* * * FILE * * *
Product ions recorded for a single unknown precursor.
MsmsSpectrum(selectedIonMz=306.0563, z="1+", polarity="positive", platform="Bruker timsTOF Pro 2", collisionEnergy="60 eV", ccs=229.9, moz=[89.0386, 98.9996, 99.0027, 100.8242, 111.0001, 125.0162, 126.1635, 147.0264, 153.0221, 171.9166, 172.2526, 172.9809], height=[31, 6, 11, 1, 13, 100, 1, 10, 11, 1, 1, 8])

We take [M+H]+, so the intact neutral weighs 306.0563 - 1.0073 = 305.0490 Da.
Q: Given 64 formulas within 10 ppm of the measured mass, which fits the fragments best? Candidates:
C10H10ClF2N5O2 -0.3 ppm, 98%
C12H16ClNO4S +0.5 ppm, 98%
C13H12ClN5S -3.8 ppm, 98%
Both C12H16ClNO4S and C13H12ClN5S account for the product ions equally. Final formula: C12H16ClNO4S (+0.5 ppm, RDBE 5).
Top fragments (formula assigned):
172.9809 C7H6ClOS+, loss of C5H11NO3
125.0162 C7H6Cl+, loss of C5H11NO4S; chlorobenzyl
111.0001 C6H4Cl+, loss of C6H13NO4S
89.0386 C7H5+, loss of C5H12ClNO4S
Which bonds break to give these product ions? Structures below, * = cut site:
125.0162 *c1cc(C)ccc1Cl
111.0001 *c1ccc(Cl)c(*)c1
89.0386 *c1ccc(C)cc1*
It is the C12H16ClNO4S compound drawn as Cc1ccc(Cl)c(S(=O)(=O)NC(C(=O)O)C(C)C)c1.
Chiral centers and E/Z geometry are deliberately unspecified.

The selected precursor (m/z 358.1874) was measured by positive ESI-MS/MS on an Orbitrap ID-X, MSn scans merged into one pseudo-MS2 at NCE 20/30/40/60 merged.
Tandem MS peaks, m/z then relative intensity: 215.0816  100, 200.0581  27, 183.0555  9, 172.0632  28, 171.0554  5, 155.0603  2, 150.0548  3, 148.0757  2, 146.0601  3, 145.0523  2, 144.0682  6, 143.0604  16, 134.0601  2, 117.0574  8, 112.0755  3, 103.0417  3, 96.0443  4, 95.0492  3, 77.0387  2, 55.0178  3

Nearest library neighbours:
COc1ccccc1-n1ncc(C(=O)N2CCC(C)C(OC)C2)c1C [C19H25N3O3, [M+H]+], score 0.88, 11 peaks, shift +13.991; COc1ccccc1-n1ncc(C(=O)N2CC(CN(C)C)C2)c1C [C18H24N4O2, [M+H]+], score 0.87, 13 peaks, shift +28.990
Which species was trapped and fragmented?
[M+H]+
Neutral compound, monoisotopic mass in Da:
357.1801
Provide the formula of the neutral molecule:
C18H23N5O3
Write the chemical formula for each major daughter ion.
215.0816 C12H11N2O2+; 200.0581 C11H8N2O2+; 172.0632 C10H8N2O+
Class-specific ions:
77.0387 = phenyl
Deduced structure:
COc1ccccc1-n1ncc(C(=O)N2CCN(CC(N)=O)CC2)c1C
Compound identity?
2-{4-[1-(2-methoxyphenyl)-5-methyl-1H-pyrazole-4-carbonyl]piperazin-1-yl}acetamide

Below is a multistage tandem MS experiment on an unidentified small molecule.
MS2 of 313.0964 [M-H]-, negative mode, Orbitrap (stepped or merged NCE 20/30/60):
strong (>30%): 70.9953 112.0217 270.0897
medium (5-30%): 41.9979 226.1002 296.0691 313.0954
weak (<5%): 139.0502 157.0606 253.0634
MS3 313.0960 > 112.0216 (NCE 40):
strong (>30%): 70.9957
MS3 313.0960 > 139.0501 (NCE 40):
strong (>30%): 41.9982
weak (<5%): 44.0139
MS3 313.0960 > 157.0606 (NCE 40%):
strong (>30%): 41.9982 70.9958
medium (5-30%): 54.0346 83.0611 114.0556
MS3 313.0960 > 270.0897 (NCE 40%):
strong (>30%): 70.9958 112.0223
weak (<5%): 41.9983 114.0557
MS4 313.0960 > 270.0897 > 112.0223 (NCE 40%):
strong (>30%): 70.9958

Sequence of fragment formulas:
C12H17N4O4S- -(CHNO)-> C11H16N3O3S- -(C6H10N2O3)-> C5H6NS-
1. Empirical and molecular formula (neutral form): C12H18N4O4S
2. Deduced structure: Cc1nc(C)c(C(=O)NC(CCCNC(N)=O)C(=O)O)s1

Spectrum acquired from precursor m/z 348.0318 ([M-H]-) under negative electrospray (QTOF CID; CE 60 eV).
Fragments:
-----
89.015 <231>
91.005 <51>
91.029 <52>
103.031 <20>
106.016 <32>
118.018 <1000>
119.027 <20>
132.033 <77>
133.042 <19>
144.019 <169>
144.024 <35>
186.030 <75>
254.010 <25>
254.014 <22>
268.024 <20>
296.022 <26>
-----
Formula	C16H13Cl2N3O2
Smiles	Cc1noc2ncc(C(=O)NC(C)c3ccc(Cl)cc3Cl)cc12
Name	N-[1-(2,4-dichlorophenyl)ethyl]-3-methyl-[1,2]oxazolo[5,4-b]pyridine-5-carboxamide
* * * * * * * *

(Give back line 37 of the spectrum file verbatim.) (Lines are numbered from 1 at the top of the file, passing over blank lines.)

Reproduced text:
2-{4-[1-(2-methoxyphenyl)-5-methyl-1H-pyrazole-4-carbonyl]piperazin-1-yl}acetamide